Nathan Stretch—the reader who first encouraged us to look at FXM—ran his own regressions using different factor data and found even less evidence of value exposure and even more unexplained alpha. The truth is, it’s hard to know what’s going on here. FXM certainly has a very different sector mix: while the three value ETFs above are dominated by the Big Five banks, FXM includes exactly none of them. If the fund were actively managed, you might attribute some of its outperformance to stock-picking skill. Since it’s not, it may just be luck.

Bottom line, FXM bears no resemblance to the other value funds we’ve considered here. While its recent performance has been outstanding, it’s hard to know whether it will continue, since it’s not clear where those outsized returns are coming from.

Note: Once again, thanks to Justin Bender and Nathan Stretch for their help with these factor analyses. If you’re interested in learning how to “roll your own,” see Justin’s new blog post, How to Run a 3-Factor Regression Analysis.

64 Responses to Looking for Value in Canadian Equity ETFs

  1. Tristan November 12, 2013 at 10:25 am #

    @Nathan: Maybe I misunderstand, but I was thinking in terms of rebalancing the funds, resulting in buy low sell high as a benefit, as we do between the stock and bond allocations of the portfolios, e.g. in 2001 small value gained 40%, so some of that fund would be sold and S&P (which went down 12%) purchased to rebalance and so on. Am I missing something here?

  2. Nathan November 12, 2013 at 7:16 pm #

    @Tristan: Maybe CCP can explain this better, but for the most part the “rebalancing bonus” just removes the disadvantage of holding multiple funds, rather that giving some additional bonus. In precise terms, it brings the “compound annual growth rate” of the portfolio closer to the arithmetic average of its returns, by reducing the volatility of the combined portfolio to less than that of its constituent parts. If you can get equivalent exposure in a single fund instead of many, this advantage is built-in. It’s like having a portfolio that rebalances itself continuously.

    This is similar to holding VXUS instead of separate funds for Europe, Asia, and Emerging Markets. Its also one of the advantages of broad-market, cap-weighted index funds.

    Now, there is some evidence that due to mean reversion you may actually receive some additional benefit from rebalancing less often – say every 1-2 years – rather than continuously, as you effectively do by holding a single fund. So there may be *some* benefit to holding multiple funds in place of one, but I doubt it outweighs the added costs and complexity.

    Larry’s situation is a bit different though, because he’s not looking at multiple funds instead of one, he’s just looking at 4 funds instead of 3, and by using 4 funds he can hold the same amount of each, making rebalancing simpler. So again, I expect the portfolio is designed that way for simplicity rather than to capture a very hypothetical bonus by holding more funds.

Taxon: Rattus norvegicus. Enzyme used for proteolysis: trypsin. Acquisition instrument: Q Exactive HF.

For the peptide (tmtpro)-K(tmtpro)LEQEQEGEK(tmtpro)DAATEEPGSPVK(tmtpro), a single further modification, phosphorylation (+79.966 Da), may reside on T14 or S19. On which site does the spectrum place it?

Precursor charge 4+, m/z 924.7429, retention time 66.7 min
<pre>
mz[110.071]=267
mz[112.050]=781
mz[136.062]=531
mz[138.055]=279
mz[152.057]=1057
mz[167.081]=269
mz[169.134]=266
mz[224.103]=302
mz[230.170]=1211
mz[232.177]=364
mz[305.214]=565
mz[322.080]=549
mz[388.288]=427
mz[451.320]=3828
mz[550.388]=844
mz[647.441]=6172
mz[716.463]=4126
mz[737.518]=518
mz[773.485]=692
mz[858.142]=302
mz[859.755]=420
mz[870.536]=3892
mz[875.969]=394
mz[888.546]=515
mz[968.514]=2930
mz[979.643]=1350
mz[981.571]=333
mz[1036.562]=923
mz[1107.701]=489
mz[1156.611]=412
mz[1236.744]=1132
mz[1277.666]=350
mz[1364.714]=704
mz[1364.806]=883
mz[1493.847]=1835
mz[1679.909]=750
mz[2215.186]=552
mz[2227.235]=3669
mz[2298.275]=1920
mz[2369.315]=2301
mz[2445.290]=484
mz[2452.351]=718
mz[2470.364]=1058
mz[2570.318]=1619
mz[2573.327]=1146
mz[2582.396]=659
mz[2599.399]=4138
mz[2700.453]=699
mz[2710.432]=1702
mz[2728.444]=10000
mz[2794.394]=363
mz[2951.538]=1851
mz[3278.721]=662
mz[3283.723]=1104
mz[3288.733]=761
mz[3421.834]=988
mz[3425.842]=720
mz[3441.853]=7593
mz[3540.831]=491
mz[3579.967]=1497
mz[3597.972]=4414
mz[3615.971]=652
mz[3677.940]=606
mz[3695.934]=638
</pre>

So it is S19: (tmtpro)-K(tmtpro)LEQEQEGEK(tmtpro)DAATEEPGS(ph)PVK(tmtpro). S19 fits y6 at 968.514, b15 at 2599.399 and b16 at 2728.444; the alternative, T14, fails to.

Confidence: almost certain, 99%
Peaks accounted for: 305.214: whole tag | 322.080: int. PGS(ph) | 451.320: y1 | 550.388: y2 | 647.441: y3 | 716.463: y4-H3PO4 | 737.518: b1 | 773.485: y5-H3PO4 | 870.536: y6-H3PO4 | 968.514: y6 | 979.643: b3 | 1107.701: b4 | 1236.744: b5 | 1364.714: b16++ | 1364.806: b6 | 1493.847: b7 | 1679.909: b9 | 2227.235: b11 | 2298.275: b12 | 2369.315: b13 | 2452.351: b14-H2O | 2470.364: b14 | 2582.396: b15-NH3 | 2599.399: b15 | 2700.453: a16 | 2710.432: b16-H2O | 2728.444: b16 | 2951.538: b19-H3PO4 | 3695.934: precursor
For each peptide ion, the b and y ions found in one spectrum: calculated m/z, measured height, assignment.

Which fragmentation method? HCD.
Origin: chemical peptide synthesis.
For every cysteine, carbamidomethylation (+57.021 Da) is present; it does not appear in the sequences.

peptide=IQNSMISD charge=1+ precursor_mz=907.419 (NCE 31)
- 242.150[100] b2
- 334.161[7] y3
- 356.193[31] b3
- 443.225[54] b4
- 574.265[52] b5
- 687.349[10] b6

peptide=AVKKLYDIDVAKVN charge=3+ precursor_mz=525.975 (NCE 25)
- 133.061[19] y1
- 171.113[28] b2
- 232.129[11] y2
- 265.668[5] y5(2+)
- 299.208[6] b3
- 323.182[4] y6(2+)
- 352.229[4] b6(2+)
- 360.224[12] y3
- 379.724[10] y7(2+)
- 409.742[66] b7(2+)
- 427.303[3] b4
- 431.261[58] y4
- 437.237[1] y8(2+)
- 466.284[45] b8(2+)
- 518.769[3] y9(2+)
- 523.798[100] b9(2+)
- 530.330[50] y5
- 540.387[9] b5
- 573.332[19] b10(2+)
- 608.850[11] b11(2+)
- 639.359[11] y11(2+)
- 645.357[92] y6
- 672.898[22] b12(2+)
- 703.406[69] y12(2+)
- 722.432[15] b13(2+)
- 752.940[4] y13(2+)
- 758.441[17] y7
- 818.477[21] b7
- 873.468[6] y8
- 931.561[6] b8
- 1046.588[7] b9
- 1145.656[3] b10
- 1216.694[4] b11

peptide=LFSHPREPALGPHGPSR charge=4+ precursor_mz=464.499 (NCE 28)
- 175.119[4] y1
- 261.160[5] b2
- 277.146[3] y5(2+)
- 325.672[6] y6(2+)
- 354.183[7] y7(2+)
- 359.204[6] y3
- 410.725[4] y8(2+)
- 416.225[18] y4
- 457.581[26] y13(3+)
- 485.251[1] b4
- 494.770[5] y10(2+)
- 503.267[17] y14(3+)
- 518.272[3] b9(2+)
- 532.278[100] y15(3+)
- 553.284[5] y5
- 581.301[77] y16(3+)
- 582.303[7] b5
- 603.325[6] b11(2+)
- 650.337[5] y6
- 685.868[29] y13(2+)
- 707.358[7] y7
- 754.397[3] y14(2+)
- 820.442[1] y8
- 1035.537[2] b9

3. Tristan November 13, 2013 at 8:54 pm #

    @Nathan: I see now. That’s quite clear. Now I understand why, for US equity, you have 60%VBR and 40% VTV. You are getting the amount of small and value tilt you want with only two funds. Thanks again for your detailed explanations!

  4. William October 21, 2014 at 7:12 pm #

    The math supporting factor investing is very compelling, and I have no doubt that it could add real returns if implemented well. The concern I have is with respect to “operationalizing” the model. Specifically, can we reasonably expect the benefits of targeting factors to outweigh the costs for retail investors?

    MERs seem significantly higher for factor oriented ETFs than cap weighted or whole market ETFs. Perhaps more importantly, factor oriented ETFs seem to have quite high turnover (Momentum > Value > Small). In taxable accounts, this activity could lead to meaningful taxation. The transaction costs for small cap shares is probably quite high, and this is opaque to retail buyers of a small factor ETF.

    I find the concept of a 3 factor model for allocation to be very appealing, but at what point do these costs outweigh the benefit? I wonder if those here actually using factor based strategies could comment?

  5. Canadian Couch Potato October 23, 2014 at 9:16 am #

    @William: Great question. This has always been the challenge: once we identify a premium in the market, how do we capture it in a way that provides a benefit after costs and taxes? It’s difficult, and that’s the main reason I generally favour plain-vanilla cap-weighted indexes. They are not perfect, but they reliably capture the equity premium with trivial cost and turnover.

    The premiums offered by small-cap and value stocks are not likely to be huge, so you need to keep costs low to get any meaningful benefit. I don’t know what the number might be, but let’s say 0.5% or so. Dimensional Fund Advisors probably does the best job in this area: their costs are very low and their approach to capturing the small and value premiums minimizes turnover and plays attention to tax management. (Disclosure: we use these funds with clients at PWL Capital). With momentum, many people believe it’s impossible to capture over the long-term because of the excessive trading and timing involved.

  6. Nathan October 23, 2014 at 1:52 pm #

    @William costs and taxes are certainly a concern. I dug into some of those same issues a couple years ago, and concluded that it was still possible to find good opportunities in the US and EAFE, but that tilted Canadian and emerging funds likely weren’t worth the cost. (At least, at that time.)

    I detailed my process in this wiki article (and the forum posts it links to) If you’re interested: http://www.finiki.org/wiki/Multifactor_investing_-_a_comprehensive_tutorial